UN report condemns Canada for complicity in torture of citizens detained abroad Jaimie Cremeans at 2:48 PM ET
[JURIST] The UN Committee Against Torture (UNCAT) [official website] released a report [text, PDF] on Friday finding that Canada was complicit in rights violations against three Canadians who were held prisoner in Syria, and against Omar Khadr, who is currently detained at Guantanamo Bay [JURIST news archive]. All four of the detainees are Arab-Canadians who were detained post-9/11. The committee condemned Canada for refusing to apologize and give compensation to the individuals who were tortured in Syria, and recommended that the country do so immediately. The committee also urged Canada to approve Khadr's request to be transferred from Guantanamo to Canada for the remainder of his sentence to avoid any future mistreatment, and to appropriately compensate him for human rights violations that the Canadian Supreme Court ruled [JURIST report] he actually did suffer.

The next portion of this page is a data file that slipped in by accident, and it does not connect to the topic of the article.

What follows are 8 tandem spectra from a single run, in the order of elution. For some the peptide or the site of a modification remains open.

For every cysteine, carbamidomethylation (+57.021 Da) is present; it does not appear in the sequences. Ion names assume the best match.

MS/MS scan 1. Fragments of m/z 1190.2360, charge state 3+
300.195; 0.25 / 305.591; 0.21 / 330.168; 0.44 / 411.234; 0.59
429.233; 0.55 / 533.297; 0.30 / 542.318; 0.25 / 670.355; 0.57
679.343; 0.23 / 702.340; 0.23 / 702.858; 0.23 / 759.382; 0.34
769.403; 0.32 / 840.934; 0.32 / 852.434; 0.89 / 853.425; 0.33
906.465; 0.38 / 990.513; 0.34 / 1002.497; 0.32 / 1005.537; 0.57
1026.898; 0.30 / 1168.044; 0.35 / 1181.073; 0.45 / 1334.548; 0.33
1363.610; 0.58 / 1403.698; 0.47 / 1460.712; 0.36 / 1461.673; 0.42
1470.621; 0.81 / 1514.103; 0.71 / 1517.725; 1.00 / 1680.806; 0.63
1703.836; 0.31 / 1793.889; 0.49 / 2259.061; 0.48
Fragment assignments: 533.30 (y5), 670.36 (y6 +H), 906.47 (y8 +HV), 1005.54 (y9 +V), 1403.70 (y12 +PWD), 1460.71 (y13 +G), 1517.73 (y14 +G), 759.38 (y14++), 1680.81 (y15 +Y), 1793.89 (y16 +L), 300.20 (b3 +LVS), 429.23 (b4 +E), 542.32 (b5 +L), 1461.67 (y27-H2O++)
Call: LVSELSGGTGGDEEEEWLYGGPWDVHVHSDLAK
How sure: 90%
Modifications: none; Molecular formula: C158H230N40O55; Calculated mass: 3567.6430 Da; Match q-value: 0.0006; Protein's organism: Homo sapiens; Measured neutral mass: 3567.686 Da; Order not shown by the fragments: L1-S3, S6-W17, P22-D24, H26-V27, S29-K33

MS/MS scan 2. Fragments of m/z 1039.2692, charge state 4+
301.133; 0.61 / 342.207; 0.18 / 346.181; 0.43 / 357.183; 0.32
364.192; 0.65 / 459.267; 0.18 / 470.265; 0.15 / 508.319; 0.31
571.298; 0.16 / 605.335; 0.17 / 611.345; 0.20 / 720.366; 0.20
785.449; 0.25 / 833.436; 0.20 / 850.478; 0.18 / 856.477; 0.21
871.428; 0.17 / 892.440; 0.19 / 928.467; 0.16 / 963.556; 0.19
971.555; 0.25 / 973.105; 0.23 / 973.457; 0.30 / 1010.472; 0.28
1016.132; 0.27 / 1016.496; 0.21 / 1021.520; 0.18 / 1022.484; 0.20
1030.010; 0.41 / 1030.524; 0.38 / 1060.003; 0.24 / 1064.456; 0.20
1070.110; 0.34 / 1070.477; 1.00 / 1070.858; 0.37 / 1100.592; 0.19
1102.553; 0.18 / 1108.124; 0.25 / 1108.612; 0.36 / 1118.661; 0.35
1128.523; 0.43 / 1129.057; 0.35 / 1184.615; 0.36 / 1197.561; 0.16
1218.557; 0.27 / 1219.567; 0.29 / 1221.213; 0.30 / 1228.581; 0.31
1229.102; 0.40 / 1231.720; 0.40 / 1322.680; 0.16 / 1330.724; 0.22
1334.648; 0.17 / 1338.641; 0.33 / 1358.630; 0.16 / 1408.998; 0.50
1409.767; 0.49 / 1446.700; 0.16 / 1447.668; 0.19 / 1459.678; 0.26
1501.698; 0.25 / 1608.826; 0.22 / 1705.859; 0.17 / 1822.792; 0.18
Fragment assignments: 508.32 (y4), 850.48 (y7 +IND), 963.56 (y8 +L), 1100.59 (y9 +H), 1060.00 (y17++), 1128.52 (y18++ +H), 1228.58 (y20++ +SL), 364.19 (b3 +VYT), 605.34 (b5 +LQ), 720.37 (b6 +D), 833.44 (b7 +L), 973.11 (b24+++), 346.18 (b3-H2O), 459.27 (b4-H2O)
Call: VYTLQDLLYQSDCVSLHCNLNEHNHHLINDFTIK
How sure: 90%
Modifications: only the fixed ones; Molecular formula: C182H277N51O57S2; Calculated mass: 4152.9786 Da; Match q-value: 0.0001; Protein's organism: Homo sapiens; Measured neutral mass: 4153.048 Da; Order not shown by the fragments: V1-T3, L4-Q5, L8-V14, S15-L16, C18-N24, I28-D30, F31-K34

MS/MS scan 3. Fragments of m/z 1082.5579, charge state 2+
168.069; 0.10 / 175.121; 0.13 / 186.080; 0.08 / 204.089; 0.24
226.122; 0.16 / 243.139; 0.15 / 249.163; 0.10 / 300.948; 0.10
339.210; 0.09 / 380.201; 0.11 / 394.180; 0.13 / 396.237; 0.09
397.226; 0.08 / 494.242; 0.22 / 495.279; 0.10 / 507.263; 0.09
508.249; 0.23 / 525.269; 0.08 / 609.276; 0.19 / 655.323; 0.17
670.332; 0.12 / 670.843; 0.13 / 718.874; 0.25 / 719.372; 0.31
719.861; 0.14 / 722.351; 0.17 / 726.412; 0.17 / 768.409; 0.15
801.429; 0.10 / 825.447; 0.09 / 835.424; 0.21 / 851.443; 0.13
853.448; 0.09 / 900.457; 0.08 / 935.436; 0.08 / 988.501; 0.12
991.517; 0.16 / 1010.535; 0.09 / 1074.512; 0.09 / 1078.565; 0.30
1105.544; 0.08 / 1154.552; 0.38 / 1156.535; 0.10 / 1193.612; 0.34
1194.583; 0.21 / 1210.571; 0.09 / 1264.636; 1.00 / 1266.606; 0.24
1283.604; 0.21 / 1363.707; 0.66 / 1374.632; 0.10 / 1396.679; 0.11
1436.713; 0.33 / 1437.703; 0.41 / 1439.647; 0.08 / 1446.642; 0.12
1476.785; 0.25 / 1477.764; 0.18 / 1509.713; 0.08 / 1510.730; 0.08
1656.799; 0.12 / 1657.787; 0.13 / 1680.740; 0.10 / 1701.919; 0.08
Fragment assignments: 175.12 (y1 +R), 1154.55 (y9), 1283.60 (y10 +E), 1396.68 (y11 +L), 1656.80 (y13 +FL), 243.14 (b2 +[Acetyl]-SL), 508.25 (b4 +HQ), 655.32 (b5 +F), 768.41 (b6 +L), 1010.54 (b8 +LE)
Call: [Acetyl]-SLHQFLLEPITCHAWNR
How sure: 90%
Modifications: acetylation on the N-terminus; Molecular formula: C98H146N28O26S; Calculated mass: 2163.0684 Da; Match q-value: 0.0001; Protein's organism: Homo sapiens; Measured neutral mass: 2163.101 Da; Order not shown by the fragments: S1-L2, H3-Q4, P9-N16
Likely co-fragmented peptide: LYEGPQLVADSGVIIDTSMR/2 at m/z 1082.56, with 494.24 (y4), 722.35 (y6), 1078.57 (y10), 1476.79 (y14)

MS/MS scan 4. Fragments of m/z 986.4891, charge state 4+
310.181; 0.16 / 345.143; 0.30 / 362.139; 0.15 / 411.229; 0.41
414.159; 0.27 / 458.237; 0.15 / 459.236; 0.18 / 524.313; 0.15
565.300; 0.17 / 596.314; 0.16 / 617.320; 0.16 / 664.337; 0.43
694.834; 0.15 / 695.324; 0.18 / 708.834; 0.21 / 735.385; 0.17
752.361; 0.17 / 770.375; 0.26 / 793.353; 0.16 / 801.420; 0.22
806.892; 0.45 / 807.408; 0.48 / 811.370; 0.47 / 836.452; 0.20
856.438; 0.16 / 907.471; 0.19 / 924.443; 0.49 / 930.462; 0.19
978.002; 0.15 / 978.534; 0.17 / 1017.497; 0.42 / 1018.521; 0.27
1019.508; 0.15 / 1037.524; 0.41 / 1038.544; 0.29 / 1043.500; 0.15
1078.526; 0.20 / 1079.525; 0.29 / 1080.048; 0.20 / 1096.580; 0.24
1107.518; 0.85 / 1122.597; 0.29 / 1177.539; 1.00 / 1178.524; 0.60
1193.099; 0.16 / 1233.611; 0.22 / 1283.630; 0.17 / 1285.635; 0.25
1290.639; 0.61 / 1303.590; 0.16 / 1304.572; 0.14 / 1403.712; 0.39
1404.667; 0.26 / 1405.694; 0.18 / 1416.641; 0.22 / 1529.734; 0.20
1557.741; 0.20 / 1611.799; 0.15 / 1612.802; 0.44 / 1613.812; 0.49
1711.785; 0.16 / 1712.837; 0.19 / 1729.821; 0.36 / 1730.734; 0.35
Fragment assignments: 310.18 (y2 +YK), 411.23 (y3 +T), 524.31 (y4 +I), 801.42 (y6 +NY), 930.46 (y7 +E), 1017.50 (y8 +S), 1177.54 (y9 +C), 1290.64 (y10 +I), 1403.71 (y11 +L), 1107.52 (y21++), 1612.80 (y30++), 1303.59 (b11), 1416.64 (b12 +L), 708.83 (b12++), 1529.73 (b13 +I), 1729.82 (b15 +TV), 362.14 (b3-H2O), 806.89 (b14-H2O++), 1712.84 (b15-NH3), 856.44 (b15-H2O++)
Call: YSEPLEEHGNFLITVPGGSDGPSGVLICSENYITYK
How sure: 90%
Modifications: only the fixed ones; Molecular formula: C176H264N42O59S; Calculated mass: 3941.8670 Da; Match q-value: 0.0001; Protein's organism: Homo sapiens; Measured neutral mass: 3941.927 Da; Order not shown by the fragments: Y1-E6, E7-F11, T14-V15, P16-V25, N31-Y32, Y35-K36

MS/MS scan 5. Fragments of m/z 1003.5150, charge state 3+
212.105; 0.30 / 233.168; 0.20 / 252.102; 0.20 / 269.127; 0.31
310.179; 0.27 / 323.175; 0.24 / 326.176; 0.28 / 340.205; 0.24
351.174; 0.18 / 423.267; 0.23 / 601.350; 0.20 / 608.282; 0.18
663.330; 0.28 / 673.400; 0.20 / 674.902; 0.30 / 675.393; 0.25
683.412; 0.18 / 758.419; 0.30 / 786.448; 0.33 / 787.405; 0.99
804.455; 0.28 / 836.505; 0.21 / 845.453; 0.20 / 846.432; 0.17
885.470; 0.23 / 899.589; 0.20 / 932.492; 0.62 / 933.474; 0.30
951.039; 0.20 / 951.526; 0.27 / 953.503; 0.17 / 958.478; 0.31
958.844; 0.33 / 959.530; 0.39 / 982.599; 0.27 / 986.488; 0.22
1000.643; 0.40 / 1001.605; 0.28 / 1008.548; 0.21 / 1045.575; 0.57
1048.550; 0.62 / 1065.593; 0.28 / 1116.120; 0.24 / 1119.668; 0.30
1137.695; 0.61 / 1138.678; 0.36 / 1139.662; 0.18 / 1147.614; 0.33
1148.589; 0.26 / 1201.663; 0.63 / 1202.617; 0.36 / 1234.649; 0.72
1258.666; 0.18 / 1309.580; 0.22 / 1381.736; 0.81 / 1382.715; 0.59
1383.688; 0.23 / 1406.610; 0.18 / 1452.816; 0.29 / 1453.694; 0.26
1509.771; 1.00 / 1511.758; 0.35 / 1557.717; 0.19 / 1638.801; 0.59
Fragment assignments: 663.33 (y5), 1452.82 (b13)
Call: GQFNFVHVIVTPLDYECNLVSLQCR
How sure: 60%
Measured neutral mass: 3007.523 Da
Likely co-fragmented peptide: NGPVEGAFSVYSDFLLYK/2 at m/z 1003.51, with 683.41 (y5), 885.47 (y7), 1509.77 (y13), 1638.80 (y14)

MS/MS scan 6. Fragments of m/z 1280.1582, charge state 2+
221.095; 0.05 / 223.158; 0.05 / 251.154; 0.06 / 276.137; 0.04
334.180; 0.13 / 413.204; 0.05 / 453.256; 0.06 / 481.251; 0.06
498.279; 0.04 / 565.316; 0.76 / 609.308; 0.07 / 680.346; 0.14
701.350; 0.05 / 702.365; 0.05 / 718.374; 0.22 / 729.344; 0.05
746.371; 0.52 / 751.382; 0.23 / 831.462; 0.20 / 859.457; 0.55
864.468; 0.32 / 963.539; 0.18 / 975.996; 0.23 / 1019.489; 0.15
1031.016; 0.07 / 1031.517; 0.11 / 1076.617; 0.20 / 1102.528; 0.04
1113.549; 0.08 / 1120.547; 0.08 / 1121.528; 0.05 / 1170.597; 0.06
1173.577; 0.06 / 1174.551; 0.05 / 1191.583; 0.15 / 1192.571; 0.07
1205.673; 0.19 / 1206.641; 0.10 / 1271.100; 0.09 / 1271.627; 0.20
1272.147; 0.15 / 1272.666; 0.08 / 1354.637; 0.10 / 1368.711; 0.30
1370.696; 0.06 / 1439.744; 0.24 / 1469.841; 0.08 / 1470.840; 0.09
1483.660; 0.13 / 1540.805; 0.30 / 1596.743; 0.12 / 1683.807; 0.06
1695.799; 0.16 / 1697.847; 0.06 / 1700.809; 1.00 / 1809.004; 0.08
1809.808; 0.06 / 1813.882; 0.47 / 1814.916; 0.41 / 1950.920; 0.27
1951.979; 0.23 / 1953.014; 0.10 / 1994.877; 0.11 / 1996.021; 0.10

Khadr sent an application requesting to be transferred [JURIST report] from Guantanamo to Canada in April, but the Canadian government has not yet responded to his request. He pleaded guilty in 2010 to charges including killing a US soldier in 2002 in Afghanistan. Although the Canadian Supreme Court ruled that year that Khadr was tortured during interrogation in violation of Section 7 of the Canadian Charter of Rights and Freedoms [text], the Canadian government decided not to seek repatriation [JURIST report]. The government had been urged [press release] by the Canadian chapter of Amnesty International (AI) [advocacy website] to seek repatriation, but the court ruled it was not required to do so.
Paper Chase is JURIST's real-time legal news service, powered by a team of 30 law student reporters and editors led by law professor Bernard Hibbitts at the University of Pittsburgh School of Law. As an educational service, Paper Chase is dedicated to presenting important legal news and materials rapidly, objectively and intelligibly in an accessible, ad-free format.